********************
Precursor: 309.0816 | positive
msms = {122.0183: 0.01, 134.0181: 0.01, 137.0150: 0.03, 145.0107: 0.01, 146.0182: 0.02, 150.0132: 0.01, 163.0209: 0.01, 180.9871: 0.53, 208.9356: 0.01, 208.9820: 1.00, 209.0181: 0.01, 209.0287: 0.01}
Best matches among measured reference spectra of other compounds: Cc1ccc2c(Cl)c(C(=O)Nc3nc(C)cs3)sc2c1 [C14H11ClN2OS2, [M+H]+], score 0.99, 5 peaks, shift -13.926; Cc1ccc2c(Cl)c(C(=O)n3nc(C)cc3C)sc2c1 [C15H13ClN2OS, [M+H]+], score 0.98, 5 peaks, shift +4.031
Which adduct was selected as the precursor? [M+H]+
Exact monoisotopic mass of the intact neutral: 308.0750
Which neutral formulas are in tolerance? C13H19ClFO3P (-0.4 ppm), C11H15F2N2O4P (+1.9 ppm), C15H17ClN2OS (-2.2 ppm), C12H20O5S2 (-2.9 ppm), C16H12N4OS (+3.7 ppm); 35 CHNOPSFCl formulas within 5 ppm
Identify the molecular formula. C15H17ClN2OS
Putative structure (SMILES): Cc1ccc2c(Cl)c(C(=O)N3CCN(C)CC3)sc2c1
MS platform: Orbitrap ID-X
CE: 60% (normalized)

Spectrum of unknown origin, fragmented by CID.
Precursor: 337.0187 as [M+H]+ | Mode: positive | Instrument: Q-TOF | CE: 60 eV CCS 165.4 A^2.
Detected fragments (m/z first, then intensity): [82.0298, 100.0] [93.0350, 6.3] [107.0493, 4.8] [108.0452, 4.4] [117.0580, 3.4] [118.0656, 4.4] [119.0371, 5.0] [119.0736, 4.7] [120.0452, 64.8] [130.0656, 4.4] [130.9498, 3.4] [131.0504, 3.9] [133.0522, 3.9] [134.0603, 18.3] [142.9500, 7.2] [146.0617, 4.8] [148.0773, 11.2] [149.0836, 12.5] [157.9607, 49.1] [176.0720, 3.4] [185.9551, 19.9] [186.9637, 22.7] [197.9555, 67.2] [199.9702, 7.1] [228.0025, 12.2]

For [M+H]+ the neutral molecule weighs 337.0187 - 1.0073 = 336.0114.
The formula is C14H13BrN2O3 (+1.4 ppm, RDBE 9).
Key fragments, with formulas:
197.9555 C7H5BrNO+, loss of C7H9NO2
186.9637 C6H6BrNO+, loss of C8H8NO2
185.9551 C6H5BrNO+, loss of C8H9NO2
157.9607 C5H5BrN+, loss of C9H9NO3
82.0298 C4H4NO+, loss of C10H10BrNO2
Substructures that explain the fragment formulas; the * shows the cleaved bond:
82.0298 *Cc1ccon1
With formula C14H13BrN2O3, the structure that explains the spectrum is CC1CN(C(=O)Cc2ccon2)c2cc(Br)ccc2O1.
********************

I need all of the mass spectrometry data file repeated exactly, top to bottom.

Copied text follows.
Precursor: 309.0816 | positive
msms = {122.0183: 0.01, 134.0181: 0.01, 137.0150: 0.03, 145.0107: 0.01, 146.0182: 0.02, 150.0132: 0.01, 163.0209: 0.01, 180.9871: 0.53, 208.9356: 0.01, 208.9820: 1.00, 209.0181: 0.01, 209.0287: 0.01}
Best matches among measured reference spectra of other compounds: Cc1ccc2c(Cl)c(C(=O)Nc3nc(C)cs3)sc2c1 [C14H11ClN2OS2, [M+H]+], score 0.99, 5 peaks, shift -13.926; Cc1ccc2c(Cl)c(C(=O)n3nc(C)cc3C)sc2c1 [C15H13ClN2OS, [M+H]+], score 0.98, 5 peaks, shift +4.031
Which adduct was selected as the precursor? [M+H]+
Exact monoisotopic mass of the intact neutral: 308.0750
Which neutral formulas are in tolerance? C13H19ClFO3P (-0.4 ppm), C11H15F2N2O4P (+1.9 ppm), C15H17ClN2OS (-2.2 ppm), C12H20O5S2 (-2.9 ppm), C16H12N4OS (+3.7 ppm); 35 CHNOPSFCl formulas within 5 ppm
Identify the molecular formula. C15H17ClN2OS
Putative structure (SMILES): Cc1ccc2c(Cl)c(C(=O)N3CCN(C)CC3)sc2c1
MS platform: Orbitrap ID-X
CE: 60% (normalized)

Spectrum of unknown origin, fragmented by CID.
Precursor: 337.0187 as [M+H]+ | Mode: positive | Instrument: Q-TOF | CE: 60 eV CCS 165.4 A^2.
Detected fragments (m/z first, then intensity): [82.0298, 100.0] [93.0350, 6.3] [107.0493, 4.8] [108.0452, 4.4] [117.0580, 3.4] [118.0656, 4.4] [119.0371, 5.0] [119.0736, 4.7] [120.0452, 64.8] [130.0656, 4.4] [130.9498, 3.4] [131.0504, 3.9] [133.0522, 3.9] [134.0603, 18.3] [142.9500, 7.2] [146.0617, 4.8] [148.0773, 11.2] [149.0836, 12.5] [157.9607, 49.1] [176.0720, 3.4] [185.9551, 19.9] [186.9637, 22.7] [197.9555, 67.2] [199.9702, 7.1] [228.0025, 12.2]

For [M+H]+ the neutral molecule weighs 337.0187 - 1.0073 = 336.0114.
The formula is C14H13BrN2O3 (+1.4 ppm, RDBE 9).
Key fragments, with formulas:
197.9555 C7H5BrNO+, loss of C7H9NO2
186.9637 C6H6BrNO+, loss of C8H8NO2
185.9551 C6H5BrNO+, loss of C8H9NO2
157.9607 C5H5BrN+, loss of C9H9NO3
82.0298 C4H4NO+, loss of C10H10BrNO2
Substructures that explain the fragment formulas; the * shows the cleaved bond:
82.0298 *Cc1ccon1
With formula C14H13BrN2O3, the structure that explains the spectrum is CC1CN(C(=O)Cc2ccon2)c2cc(Br)ccc2O1.